Article by Sylvia Durell
We love these low 60 degrees nights…but the nights that reach freezing temperatures means we need to put extra care toward our plants. Here in Hernando County, we often get temperatures that are low enough to cause injury to our outdoor plants. This is especially true if the plants were not planted according to the #1 Florida-Friendly Landscaping principle: Right Plant, Right Place. We often fall in love with tropical plants that are not suited to our area and put them at high risk for cold-injury. But even our “right” plants are occasionally damaged by a frost or freeze.
There are two kinds of freezes that occur; radiational and advective. Radiational freezes happen on windless, clear nights when heat radiates from objects including plants. Surfaces become colder than the air around them. If there is moisture in the air (high humidity), frost or ice accumulates on the surfaces and results in plant damage. When the air is dry (low-humidity), the low temperatures leave no frost but freeze damage can still occur. Covering your plants can help prevent radiant heat loss. Advective freezes occur when cold air masses, often accompanied by wind and rain, come in from northern regions and cause a sudden drop in our temperatures. Plant protection is more difficult as plant covers are not as effective. The weather conditions prior to a freeze can also impact the level of cold injury to plants. A gradual decrease in temperatures increases the ability of a plant to withstand cold. The plant acclimates, or becomes accustomed to the cold. A sudden, unexpected freeze often causes more damage than one which occurs after a period of increasingly cold weather. Here are some tips for improving your plant’s cold weather survival chances:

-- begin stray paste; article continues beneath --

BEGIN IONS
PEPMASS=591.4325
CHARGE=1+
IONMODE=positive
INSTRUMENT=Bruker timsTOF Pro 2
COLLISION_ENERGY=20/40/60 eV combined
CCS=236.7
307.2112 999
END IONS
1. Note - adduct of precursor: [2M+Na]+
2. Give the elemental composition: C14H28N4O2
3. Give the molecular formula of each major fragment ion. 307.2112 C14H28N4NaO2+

- Choose plants that do well in hardiness zone 9A.
- Be aware of microclimates. Some areas of our gardens are warmer, wetter or drier than surrounding areas. Don’t plant tender plants in a low area where cold air can settle.
- Use taller plantings, fences and buildings as windbreaks to help especially during advective freezes.
- Keep your plants healthy by giving them properly-timed nutrition. But don’t fertilize too late in the season. New growth is the most susceptible to damage.
- Make sure the soil has good drainage. Poorly drained soils cause weak, shallow roots that are susceptible to cold injury.
- Don’t prune after the middle of October. The tender new growth that has been encouraged will most likely freeze.
- Reduce radiant heat loss and protect plant roots by mulching around the plants.
- Slightly moisten the soil around your plants in the late afternoon before a freeze or near-freeze. Moist soil releases more heat than dry soil.
- Don’t run your irrigation system all night like you see commercial growers doing. The heat that is released from the continuous action of water freezing on plants and is what keeps plant cell temperatures above freezing. Our irrigation systems are programmed to move on to another zone, which stops the heat production and sets the plants up to freeze.
- Cover with sheets, quilts or purchased frost/freeze cloth not plastic. Cover before the sun goes down to capture heat from the soil. The covering must extend to the ground to keep the heat in. Stake or weigh the cloth down. Cardboard boxes can also be used. Remove covers during daylight. Freeze/frost cloth can remain on several days.
For more information, call Sylvia Durell, Hernando County Florida-Friendly Landscaping Program Coordinator at (352) 540-6230 or the UF/Master Gardeners at (352) 754-4433.
About the Author: Sylvia Durell is the Hernando County Florida-Friendly Landscaping™ (FFL) Program Coordinator. Her position is funded by the Hernando County Utilities Department. She is a Certified Horticulture Professional through the Florida Nursery, Growers and Landscape Association. Ms. Durell is available for presentations to clubs and for “brown bag” lunch programs for employees of Hernando County companies. Call (352) 540-6230 for a list of topics.